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Civil Practice – Personal Jurisdiction – Family & Business Ties – Sufficient Contacts

Civil Practice – Personal Jurisdiction – Family & Business Ties – Sufficient Contacts

Richards v. Tim Bell Racing, LLC (Lawyers Weekly No. 012-098-16, 9 pp.) (Chris Dillon, J.) Appealed from Iredell County Superior Court (Theodore Royster, J.) N.C. App. Unpub.

Holding: Even though the California defendants regularly travel to North Carolina to visit their son, they also come to work in their son’s business, defendant Tim Bell Racing, LLC (TBR); furthermore, via telephone and email, they help their son run TBR. The trial court erred when it concluded that it lacked personal jurisdiction over the California defendants.

Reversed and remanded.

The trial court found that defendants David and Bonnie Bell’s “contacts with North Carolina are substantially related to their son, who is a citizen and resident of North Carolina, and his business.” This finding does not support the trial court’s conclusion that it did not have personal jurisdiction over David and Bonnie.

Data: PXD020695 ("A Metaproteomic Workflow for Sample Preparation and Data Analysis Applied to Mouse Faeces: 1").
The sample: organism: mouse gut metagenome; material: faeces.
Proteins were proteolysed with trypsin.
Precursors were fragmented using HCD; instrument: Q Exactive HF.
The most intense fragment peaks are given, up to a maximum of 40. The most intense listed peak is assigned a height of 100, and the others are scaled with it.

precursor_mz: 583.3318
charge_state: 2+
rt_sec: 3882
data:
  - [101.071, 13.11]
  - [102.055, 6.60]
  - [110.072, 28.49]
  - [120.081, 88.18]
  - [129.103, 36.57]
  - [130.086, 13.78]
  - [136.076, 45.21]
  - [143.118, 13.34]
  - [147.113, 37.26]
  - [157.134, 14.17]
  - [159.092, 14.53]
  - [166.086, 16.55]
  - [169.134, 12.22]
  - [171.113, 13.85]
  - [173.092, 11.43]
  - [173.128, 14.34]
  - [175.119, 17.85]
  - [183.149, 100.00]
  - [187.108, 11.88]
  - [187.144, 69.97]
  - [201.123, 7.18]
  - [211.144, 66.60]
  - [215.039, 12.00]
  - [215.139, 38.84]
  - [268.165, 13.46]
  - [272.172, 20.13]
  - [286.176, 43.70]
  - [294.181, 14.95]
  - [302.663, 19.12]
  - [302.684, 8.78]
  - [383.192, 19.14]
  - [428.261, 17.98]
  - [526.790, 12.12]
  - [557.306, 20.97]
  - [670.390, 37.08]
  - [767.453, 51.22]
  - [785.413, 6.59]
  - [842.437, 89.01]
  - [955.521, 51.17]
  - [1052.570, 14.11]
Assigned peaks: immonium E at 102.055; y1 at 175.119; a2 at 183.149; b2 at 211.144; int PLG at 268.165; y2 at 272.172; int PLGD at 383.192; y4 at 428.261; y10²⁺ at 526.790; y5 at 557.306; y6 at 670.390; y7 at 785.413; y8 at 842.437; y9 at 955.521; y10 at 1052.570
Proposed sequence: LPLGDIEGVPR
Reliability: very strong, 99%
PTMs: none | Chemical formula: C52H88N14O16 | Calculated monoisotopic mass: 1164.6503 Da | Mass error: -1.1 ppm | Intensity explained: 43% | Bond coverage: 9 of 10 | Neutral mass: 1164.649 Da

G.S. § 1-75.4(4)(a) gives our courts personal jurisdiction over anyone who causes injury in this state and who carries on solicitation or services activities within this state. Telephone calls and email messages can be solicitations within the meaning of § 1-75.4(4)(a).

The record reveals that David and Bonnie are consistently involved with the management of TBR, a North Carolina LLC. Furthermore, an audio recording tends to show that David required certain items to be inserted into plaintiff’s termination agreement. Additionally, Bonnie signed insurance documents filed with the state as the “CFO” of TBR.

Both David and Bonnie were involved in solicitation and service activities within North Carolina. Thus, our long-arm statute allows for the exercise of personal jurisdiction over David and Bonnie, provided they also have minimum contacts with North Carolina.

David and Bonnie have regularly visited North Carolina and have directed communications toward North Carolina for the purpose of helping to manage the finances and daily operations of TBR and offering advice and direction to plaintiff in his role as an employee of TBR. There is evidence that, despite David and Bonnie’s contention that their visits to North Carolina were solely social visits, during which they offered business advice to their son, David and Bonnie in fact directed a portion of their activities during these visits to TBR and its employees, including plaintiff.

In addition, North Carolina has a strong interest in adjudicating this dispute. It involves a North Carolina plaintiff employed by a North Carolina LLC, and David and Bonnie, who have purposefully directed activities at plaintiff and the LLC.

Reversed and remanded.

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